Author + information
- Received December 28, 2004
- Revision received April 11, 2005
- Accepted May 11, 2005
- Published online October 18, 2005.
- Sana M. Al-Khatib, MD, MHS, FACC⁎,⁎ (, )
- F. Lee Lucas, PhD‡,
- James G. Jollis, MD⁎,
- David J. Malenka, MD† and
- David E. Wennberg, MD‡
- ↵⁎Reprint requests and correspondence:
Dr. Sana M. Al-Khatib, Duke Clinical Research Institute, P.O. Box 17969, Durham, North Carolina 22715.
Objectives The purpose of this study is to determine if implantable cardioverter-defibrillator (ICD) implantation should be limited to physicians with high procedural volume.
Background Expanding indications for ICDs will result in an increasing number of physicians implanting these devices.
Methods Using the 20% Part B Medicare files for 1999 through 2001, we identified new ICD implantations and the corresponding denominator files. We used Medicare Provider Analysis and Review hospital records and the appropriate International Classification of Diseases-9 diagnosis and procedure codes to define complications within 90 days. We defined physician volume categories by assigning one-quarter of the patients to each quartile. A logistic regression model was used to adjust outcomes for potential confounders.
Results Ninety-day mortality did not differ between patients who had their ICD implanted by physicians with the highest volume of implants and those who had their ICD implanted by physicians with the lowest volume of implants (6.2% vs. 5.9%; odds ratio [OR] 0.99; 95% confidence interval [CI] 0.75 to 1.30). Within 90 days, mechanical complications were significantly higher in the lowest volume quartile (OR 1.47; 95% CI 1.09 to 1.99) but were comparable for physicians who implanted at least 11 ICDs per year. The risk of ICD infection was significantly higher in patients who had their ICD implanted by physicians with the lowest volume of implants (OR 2.47; 95% CI 1.18 to 5.17).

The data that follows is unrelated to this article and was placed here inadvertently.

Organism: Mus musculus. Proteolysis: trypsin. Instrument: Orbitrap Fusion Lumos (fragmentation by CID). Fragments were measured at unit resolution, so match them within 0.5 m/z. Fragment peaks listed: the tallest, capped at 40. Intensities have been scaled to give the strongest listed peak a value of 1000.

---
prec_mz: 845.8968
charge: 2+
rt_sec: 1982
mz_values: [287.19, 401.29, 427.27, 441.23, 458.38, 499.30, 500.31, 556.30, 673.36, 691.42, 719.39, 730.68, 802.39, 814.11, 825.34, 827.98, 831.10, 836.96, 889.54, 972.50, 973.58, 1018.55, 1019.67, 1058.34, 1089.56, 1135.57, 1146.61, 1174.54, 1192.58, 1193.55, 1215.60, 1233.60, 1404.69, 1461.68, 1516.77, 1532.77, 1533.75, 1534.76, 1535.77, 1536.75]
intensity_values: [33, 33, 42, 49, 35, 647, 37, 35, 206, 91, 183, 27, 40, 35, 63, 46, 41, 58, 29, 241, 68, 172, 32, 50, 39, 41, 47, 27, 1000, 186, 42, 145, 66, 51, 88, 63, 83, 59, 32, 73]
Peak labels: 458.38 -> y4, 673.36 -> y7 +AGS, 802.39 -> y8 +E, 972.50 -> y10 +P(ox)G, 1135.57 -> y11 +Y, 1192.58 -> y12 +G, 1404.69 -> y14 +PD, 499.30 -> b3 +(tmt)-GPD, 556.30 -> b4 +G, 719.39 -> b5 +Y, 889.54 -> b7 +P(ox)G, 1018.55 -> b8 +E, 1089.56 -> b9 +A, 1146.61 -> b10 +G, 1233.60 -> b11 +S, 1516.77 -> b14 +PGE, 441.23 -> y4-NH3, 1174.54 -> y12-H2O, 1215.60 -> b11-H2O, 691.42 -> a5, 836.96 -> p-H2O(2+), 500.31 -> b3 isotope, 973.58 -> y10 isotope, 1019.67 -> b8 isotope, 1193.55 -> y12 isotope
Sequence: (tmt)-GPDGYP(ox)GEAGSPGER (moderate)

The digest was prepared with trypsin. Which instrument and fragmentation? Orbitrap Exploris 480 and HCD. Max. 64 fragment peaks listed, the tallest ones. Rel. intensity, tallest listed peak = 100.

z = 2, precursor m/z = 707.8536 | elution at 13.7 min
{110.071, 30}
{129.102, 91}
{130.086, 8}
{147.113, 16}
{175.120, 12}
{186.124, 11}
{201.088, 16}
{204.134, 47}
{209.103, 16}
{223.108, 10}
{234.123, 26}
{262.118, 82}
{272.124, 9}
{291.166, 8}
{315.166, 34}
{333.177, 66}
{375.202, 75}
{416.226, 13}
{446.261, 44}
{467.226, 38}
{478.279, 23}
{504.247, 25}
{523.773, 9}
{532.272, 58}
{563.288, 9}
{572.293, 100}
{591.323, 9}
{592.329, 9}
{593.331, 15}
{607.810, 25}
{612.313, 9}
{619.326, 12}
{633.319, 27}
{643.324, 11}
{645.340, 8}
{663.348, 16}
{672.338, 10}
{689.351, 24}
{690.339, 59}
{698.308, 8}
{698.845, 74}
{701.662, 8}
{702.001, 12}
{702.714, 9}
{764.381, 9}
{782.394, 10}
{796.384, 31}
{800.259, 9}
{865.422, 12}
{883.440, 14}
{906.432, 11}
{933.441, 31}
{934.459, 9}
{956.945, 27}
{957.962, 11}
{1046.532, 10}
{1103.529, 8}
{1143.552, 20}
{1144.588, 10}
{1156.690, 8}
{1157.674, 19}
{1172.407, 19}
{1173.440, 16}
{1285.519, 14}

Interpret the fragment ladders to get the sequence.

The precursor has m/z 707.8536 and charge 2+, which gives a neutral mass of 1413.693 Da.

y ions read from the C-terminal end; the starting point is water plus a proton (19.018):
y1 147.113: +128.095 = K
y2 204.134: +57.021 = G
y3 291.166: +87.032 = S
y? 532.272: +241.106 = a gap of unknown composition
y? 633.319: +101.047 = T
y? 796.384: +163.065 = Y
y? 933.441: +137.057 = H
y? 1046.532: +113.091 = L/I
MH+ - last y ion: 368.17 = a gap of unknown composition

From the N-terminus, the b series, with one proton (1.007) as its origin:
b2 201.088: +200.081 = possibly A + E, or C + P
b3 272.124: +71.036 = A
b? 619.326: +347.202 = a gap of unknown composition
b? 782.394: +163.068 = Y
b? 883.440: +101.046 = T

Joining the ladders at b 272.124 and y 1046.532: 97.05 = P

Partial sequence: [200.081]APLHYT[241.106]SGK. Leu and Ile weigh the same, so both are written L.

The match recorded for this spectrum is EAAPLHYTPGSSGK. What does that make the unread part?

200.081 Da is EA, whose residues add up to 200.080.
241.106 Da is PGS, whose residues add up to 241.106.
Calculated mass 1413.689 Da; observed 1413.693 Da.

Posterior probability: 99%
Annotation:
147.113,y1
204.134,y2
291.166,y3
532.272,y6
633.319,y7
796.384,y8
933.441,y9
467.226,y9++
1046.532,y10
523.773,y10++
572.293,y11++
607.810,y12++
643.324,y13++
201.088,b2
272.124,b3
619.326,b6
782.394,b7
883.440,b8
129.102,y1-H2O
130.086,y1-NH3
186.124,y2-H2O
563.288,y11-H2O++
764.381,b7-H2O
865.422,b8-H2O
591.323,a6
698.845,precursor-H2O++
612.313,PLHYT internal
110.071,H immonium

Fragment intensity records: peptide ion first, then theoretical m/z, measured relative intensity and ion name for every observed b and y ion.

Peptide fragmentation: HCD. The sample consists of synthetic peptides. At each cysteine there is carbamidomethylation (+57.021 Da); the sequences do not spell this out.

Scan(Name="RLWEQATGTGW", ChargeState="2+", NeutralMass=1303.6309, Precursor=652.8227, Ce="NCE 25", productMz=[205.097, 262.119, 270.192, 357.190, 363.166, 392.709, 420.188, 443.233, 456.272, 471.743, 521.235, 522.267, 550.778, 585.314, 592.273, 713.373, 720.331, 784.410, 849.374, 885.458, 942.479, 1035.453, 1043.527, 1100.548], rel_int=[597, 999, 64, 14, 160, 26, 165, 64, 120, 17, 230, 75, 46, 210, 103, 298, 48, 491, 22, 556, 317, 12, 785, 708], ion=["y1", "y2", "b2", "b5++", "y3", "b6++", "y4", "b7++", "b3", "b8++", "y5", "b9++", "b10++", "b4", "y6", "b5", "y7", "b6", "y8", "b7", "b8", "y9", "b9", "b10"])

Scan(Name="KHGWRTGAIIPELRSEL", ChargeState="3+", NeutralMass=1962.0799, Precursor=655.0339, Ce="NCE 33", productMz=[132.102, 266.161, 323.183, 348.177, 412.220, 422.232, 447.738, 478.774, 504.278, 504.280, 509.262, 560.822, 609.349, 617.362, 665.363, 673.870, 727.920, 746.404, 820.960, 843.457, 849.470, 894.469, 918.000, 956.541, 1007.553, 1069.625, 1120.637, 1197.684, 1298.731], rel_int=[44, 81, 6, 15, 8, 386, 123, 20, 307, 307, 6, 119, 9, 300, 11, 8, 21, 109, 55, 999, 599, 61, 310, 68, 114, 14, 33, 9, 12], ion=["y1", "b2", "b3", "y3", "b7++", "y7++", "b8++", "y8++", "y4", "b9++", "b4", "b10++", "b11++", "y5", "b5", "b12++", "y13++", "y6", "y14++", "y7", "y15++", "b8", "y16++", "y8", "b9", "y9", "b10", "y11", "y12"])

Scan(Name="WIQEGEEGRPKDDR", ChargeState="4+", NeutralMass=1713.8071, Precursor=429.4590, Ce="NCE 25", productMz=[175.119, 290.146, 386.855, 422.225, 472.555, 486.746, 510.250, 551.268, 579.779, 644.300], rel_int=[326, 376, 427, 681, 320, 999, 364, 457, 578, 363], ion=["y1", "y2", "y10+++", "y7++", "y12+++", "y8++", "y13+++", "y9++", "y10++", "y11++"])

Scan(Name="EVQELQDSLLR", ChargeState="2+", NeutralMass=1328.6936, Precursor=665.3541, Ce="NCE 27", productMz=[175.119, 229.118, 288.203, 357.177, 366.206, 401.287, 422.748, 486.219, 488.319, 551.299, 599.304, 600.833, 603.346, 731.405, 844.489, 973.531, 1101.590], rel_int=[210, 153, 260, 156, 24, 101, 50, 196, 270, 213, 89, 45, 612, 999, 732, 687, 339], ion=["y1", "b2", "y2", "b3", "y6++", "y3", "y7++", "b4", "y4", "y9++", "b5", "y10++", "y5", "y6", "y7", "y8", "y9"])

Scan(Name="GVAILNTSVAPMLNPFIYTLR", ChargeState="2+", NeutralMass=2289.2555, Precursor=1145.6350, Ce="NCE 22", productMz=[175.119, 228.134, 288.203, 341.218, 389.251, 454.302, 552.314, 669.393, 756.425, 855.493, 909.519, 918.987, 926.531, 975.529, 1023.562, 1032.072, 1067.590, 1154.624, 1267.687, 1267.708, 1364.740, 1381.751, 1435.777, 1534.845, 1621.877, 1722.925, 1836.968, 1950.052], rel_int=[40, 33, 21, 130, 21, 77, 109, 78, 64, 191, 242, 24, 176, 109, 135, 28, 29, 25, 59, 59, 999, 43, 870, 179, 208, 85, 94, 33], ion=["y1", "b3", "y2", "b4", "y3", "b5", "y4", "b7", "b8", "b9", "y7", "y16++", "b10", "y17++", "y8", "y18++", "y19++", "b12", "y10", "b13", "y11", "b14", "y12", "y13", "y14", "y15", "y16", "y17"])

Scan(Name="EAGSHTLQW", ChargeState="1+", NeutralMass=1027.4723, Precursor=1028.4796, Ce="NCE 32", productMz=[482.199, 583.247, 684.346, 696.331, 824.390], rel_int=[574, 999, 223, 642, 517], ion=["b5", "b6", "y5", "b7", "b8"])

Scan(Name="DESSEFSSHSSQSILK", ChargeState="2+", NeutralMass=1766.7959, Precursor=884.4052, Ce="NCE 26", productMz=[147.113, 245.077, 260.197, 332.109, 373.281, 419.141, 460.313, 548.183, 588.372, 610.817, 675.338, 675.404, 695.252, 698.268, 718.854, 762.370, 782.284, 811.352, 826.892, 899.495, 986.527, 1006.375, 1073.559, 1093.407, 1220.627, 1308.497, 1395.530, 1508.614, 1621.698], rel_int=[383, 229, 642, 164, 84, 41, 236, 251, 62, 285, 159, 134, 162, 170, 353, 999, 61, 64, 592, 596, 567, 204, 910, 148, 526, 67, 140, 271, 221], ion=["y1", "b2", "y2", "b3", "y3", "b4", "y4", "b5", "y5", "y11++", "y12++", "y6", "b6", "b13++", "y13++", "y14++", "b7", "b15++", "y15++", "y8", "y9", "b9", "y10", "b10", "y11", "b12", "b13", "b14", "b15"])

Conclusions We observed an association between a higher volume of ICD implants and a lower rate of mechanical complications and infections. This association suggests that ICD implantation should not be performed by physicians without regard to their procedural volume.
Today, the implantable cardioverter-defibrillator (ICD) is the most effective therapy at reducing the risk of sudden cardiac death in various patient populations (1–4). Patients with a history of myocardial infarction and left ventricular ejection fraction (LVEF) of 30% or less were shown, in the Multicenter Automatic Defibrillator Implantation Trial-II (MADIT-II) trial, to have a significantly better survival with an ICD (5). A similar improvement in survival was seen in the Sudden Cardiac Death in Heart Failure Trial (SCD-HeFT) when patients with ischemic or non-ischemic cardiomyopathy, New York Heart Association functional class II or III congestive heart failure symptoms, and an LVEF of 35% or less were treated with an ICD (6). Thus, the number of patients who will require ICD therapy is expected to rise exponentially. Because the number of invasive electrophysiologists may not be enough to meet the rising need for ICD implants, it has been suggested that ICD implantation should be performed by other cardiologists and surgeons.
For many procedures, there is an association between a higher procedural volume and improved patient outcomes. This association has been consistently observed in relation to several cardiovascular procedures and cancer resections (7–19). Although a few studies have suggested that patients undergoing pacemaker implantation have better outcomes if their procedures are performed by high-volume physicians, little is known about the relation between patients’ outcomes and physician and hospital volume of cardioverter-defibrillator implantations (20–23). The purpose of this study is to determine if ICD implantation should be limited to physicians with high procedural volume.
Sources of data
We obtained the 20% Part B and 100% Medicare Provider Analysis and Review (MEDPAR) files and the corresponding denominator files from the Center for Medicare and Medicaid Services for the years 1999 through 2001. The Part B files contained claims for services delivered by physicians to a random sample of 20% of Medicare beneficiaries; MEDPAR files contained a record for each hospitalization for all Medicare beneficiaries, and the denominator files contained demographic and eligibility information for each Medicare beneficiary and date of death.